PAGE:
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Small Cabin Forum / Properties / Building behind Railway Line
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george415
Member
# Posted: 4 Jul 2019 11:24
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Hello All

I have some acres zoned to allow a hunt camp of 1000sq ft on the muskoka area but my property is behind a rail line ....

Worried that if I submit a building permit application they will ask how I intend to access the property

Any thoughts ?

toyota_mdt_tech
Member
# Posted: 4 Jul 2019 15:12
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Certainly you have some legal access to your own land, usually chunks land locked will have some sort of easement.

ICC
Member
# Posted: 4 Jul 2019 15:34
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Quoting: toyota_mdt_tech
Certainly you have some legal access to your own land, usually chunks land locked will have some sort of easement.


Poor assumption. In the NF area close to me a person bought some acreage many years ago and back then the system was kinda sloppy. He found he has no legal right to access his property except over some neighboring private land ( not through the NF), and the recorded deeds have no mention of any access.

Quoting: george415
Worried that if I submit a building permit application they will ask how I intend to access the property


Does the recorded info at the county clerk make any mention of access? For the past 15 years or so my county has been careful to insist that needed access be noted in their records, and noted by a survey. But older parcels sometimes have flaws as noted above. To cross a rail line you may need special permission.

I see you are in Canada. I'm in the US, so how things are done may be different.

Rory
Member
# Posted: 4 Jul 2019 17:21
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George I’m no expert but I’m in Ontario and I also bought property that is blocked off by a rail line. Unfortunately, If there is no road leading to the property they likely won’t issue you a build permit period. If there is a private access road along the rail line that does reach your property your best bet will probably be to get permission to use the road from the rail company before applying for any permit. Unfortunately If it’s an organized township without road access you don’t have a lot of options.

Houska
Member
# Posted: 11 Jul 2019 11:05 - Edited by: Houska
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I'm behind a railway line, in Ontario.

There are 2 dimensions to this.

First, building permits. This varies by jurisdiction. Generally, in Ontario, to build even a seasonal *residence* you need to be adjacent to a public road, or be able to demonstrate you have right of access via a private road over registered rights of way (easements) and/or with access agreements (e.g. township road allowances, railway crossings, etc.) over others' property. In some jurisdictions, those conditions are relaxed for *hunt camps* but you typically in some way still need some form of documented right of way.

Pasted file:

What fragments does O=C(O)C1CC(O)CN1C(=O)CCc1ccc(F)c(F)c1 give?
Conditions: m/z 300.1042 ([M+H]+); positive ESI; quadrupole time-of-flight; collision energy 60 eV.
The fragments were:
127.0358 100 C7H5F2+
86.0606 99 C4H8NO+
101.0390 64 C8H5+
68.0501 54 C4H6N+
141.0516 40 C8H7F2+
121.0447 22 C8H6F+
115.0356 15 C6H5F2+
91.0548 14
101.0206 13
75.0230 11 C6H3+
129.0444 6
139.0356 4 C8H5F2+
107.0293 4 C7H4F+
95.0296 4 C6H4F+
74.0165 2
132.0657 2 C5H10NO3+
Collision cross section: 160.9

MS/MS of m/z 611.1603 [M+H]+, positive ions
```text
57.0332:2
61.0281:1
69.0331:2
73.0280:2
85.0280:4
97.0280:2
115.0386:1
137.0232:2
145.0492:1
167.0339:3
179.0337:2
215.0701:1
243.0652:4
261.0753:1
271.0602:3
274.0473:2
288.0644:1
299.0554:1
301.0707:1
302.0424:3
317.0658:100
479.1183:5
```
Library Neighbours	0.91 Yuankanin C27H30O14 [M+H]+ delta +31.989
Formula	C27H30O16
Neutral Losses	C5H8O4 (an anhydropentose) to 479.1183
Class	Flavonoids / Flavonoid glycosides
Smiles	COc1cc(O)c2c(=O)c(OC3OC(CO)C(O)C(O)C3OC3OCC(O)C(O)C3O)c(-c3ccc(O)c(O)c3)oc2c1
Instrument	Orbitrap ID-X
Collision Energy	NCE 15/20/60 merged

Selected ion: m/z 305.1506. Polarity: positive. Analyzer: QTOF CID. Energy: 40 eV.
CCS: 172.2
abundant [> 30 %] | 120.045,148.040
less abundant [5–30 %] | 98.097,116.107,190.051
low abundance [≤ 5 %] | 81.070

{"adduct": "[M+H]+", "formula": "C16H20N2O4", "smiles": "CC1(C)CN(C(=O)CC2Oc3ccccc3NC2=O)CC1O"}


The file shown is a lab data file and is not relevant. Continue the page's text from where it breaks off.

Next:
Second, private railway crossings (which is what you may need) in Canada are governed by the Canadian Transportation Act, and with the Canadian Transportation Agency stepping in formally or informally when landowners can't agree with the rail company. Rail companies don't like private crossings for safety reasons.

Fortunately, section 103 of the CTA provides a framework how a landowner adjacent to a rail line can require the rail company to allow a private crossing if it is necessary for access to the land. Unfortunately, the costs of establishing and maintaining the crossing are borne by the landowner, and can range from a few hundred $ for a simple farm crossing over a low-traffic single rail line, to several hundred thousand $ if the combination of vehicular and rail traffic requires signals and/or terrain changes for safety. In addition, the rail company may resist or attempt to negotiate conditions more stringent than they are allowed by the CTA, so it may take a long time to negotiate and/or require going to the CTA tribunal to force a decision. It's a lot easier if the crossing is already established than if you are building a new one.

Your rights are better if s. 102 of the CTA applies (simplified: if the railway bisected someone's land and there is an uninterrupted chain of you and previous owners owning the land on both sides of the railway), in which case the crossing is at the rail company's expense.

As a starting point, see https://www.otc-cta.gc.ca/eng/publication/crossings-a-resource-tool and consult your local township what form of access documentation they need for a building permit. Good luck.

NorthRick
Member
# Posted: 12 Jul 2019 15:24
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Sounds like you may need a helicopter.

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